789 blocks in under 3 weeks! Strange timing and we had 7 of our core group that meets weekly to work on Quilts of Valor unable to attend due to prior commitments and untimely health issues and 4 or 5 volunteers chose to work on other projects. That left our overall productivity down by 11 or 12 people. We chose to go with 20 blocks per quilt. We sewed 500 blocks and got 25 quilt tops completed. It is a really good thing our productivity was down or we would have run out of blocks, which was my personal nightmare. Every thing happens the way that it is supposed to. As it turned out, we couldn’t finish what we had. It was perfect and awesome! Volunteers have stepped up to sew the rest of the blocks and return them within a week. Very cool! We should have an additional 14 quilt tops within the week for a total of 39 quilt tops. So very awesome. Good job everyone, very nice work, angels!
The most shocking thing of the whole day was the visual appeal of the blocks when randomly sewn together. I can say it was just stunning. When I made the call for 1600 blocks I had no idea if this would work out well or tragic. You know what my fear was. Fear unfounded. The quilt tops are FABULOUS! I could never have imagined anything this cool. Each quilt top is unique just like the military personnel they will go to. No two are alike. The blocks individually and collectively are absolutely stunning. I had no idea there were so many red, white and blue fabrics and combinations. It is so very cool to see the different fabrics from the different areas of the country.
(I have the strangest feeling I am missing a quilt top photo or two. If you don’t see your quilt top up there please let me know.)
Get ready, this is only the beginning………it's going to be an incredible journey..........
From: Tim Sumner [mailto:tsumner@ ...]
> Sent: Wednesday, March 12, 2008 7:49 AM
> To: QOVFchat@yahoogroup s.com
> Subject: [QOVFchat] Re: www.equilter. com Eagles/Military fabrics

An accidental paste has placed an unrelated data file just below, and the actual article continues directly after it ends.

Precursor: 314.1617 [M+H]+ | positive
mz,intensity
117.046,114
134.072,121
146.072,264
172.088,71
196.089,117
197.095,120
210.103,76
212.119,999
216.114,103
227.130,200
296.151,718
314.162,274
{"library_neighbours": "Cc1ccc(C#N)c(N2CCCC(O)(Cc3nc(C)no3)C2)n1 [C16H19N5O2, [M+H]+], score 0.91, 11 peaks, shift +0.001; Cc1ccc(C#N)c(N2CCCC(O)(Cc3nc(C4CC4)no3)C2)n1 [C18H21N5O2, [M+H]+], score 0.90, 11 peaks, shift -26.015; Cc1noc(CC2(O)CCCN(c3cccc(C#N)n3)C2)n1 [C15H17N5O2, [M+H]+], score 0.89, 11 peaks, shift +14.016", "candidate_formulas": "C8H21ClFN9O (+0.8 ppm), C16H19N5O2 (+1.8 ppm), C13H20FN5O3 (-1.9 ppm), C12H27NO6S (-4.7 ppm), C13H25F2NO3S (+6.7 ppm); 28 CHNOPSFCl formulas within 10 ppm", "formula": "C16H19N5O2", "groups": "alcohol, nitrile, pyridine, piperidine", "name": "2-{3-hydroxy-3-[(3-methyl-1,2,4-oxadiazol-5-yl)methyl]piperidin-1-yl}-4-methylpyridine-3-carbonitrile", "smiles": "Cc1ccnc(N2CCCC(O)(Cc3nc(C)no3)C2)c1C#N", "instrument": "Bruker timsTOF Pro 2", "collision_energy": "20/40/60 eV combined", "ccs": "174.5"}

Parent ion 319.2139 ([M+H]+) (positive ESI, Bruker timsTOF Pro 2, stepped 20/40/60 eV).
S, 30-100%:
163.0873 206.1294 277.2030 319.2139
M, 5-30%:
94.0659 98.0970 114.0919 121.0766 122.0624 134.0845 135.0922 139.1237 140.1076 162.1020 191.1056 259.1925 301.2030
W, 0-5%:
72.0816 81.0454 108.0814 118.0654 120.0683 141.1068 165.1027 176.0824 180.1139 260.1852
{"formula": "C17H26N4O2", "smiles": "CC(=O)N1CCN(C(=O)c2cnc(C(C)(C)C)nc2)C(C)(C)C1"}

> Great site for QOV fabrics, and good comments from quilters. In the
> Aeromedical Staging Facility at Andrews AFB, we also use a wire
> basket cart on "Quilt Patrol" in the Maryland Room and to patient
> rooms. Because the recipients can see the quilts, it's easy to see
> what catches their eye. Red, White and Blue is overwhelmingly the
> most popular color theme, and I don't recall ever seeing such a
> block of red that could trigger a negative reaction. Camo gets a
> good response, probably because of the strong identification.
> colors and flower patterns are a tougher sell, and frequently bring
> statement like, "My wife will like this."
> Novelty military themed fabrics are fun and the guys like them, but
> RW&B gets them the most. Farming themes aren't as popular as you
> might think - perhaps because some of our patients may have
> to escape the farm. But, John Deere fabric is often a big hit.
> Hunting, fishing and sports themed fabrics get an enthusiastic
> response from some, but service related material seems to work
> On that topic, Army fabric is best because most recipients are
> soldiers. Marines are about 15-20%, sailors (generally Corpsmen and
> SeaBees) perhaps 5%, and & less than that. We receive
> about 10% women, but many of them prefer the RW&B quilts just like
> the men.
> In passing, it's good to remember that we receive patients with
> serious illness and non-combat injuries as much as those who have
> been wounded. Many are angry and depressed that they have been
> separated from their units, and some feel that they have deserted
> their friends. I often sense that they need your quilts more that
> those who return with Purple Hearts. We tell them that while they
> have been serving "down range" you have been praying for them, are
> welcoming them back, and recognizing with the work of your hands
> their service on our behalf. It is a very personal thing that
> touches their hearts and assures them that we know and appreciate
> what they're doing for their Country.
> "KEEP ON QUILTING!"